Prove that $\vert\sin(x)\vert + \vert\sin(x-1)\vert \ge \sin(1)$

While looking into the convergence of the series $\sum_{n=1}^{\infty}\frac{\sin(n)}{n}$ I stumbled into the inequality $\vert\sin(n)\vert + \vert\sin(n-1)\vert \ge \sin(1)$ for all $n\in\mathbb{R}$. (In specific it was used at the bottom of here to prove conditional convergence). The inequality was given without proof so I assume it should be somewhat trivial, however I cannot seem to get my head around it. Can anyone provide a proof of this?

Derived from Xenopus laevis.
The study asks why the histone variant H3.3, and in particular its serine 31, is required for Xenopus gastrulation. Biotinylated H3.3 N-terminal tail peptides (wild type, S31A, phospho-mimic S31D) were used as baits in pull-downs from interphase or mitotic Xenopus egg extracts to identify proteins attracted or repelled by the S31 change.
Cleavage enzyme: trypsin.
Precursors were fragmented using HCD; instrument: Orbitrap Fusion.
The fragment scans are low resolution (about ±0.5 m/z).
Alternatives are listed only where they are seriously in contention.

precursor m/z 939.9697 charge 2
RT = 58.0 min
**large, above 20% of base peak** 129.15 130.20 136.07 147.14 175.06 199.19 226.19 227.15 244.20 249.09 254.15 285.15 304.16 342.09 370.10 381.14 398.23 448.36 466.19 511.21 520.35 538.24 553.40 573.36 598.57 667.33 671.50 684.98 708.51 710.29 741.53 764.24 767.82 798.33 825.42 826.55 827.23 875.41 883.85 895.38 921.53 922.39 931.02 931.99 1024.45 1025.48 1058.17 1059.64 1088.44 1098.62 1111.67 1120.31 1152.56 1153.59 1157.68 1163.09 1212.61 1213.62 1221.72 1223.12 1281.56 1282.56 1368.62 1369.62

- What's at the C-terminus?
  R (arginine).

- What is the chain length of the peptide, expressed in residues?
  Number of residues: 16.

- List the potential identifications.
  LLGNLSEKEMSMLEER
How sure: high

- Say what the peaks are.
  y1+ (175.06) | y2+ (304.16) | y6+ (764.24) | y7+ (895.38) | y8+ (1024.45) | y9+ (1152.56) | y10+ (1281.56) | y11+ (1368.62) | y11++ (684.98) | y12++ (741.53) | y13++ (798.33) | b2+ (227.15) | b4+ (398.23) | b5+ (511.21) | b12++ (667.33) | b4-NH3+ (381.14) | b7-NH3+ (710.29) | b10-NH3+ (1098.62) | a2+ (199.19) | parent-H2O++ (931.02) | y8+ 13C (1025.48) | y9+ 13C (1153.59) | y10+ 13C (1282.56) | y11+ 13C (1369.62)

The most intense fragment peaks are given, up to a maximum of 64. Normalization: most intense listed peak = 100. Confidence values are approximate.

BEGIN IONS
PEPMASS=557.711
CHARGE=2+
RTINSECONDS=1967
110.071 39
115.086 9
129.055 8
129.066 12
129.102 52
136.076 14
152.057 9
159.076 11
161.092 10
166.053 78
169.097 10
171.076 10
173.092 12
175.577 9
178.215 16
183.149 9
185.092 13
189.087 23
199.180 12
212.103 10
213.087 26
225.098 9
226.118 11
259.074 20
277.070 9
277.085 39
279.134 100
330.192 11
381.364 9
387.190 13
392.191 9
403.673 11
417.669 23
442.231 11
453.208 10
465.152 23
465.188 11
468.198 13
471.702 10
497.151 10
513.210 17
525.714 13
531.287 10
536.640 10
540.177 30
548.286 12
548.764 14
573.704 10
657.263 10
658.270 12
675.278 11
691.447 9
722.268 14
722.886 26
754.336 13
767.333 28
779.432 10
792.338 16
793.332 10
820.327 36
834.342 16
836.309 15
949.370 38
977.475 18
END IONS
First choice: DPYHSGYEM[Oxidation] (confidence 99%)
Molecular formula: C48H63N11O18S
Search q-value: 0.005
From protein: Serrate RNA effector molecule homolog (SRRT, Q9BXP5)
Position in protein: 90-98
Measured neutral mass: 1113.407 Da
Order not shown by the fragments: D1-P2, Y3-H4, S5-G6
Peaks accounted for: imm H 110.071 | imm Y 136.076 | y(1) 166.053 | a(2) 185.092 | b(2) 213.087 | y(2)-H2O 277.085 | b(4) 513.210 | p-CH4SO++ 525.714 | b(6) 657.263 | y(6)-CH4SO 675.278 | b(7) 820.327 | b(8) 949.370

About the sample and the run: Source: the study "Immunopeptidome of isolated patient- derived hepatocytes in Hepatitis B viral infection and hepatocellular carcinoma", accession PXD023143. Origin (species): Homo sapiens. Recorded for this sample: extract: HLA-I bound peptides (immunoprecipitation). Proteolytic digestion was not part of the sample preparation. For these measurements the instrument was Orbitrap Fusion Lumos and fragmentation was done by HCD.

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$1 = x - (x-1)$, so \begin{align*} \vert \sin 1\vert &= \vert\sin\left(x - (x-1)\right)\vert\\ &= \vert\sin x \cos(x-1) - \cos x \sin(x-1)\vert\\ &\le \vert\sin x \cos(x-1)\vert + \vert\cos x\sin(x-1)\vert\\ &\le \vert\sin x \vert + \vert\sin(x-1)\vert, \end{align*} since $\vert \cos(x-1)\vert$ and $\vert \cos x\vert$ are at most $1$.
$\sin(1) = \sin(x + (1-x)) = \sin(x)\cos(1-x)+\sin(1-x)\cos(x) \le \vert\sin(x)\vert+\vert\sin(x-1)\vert$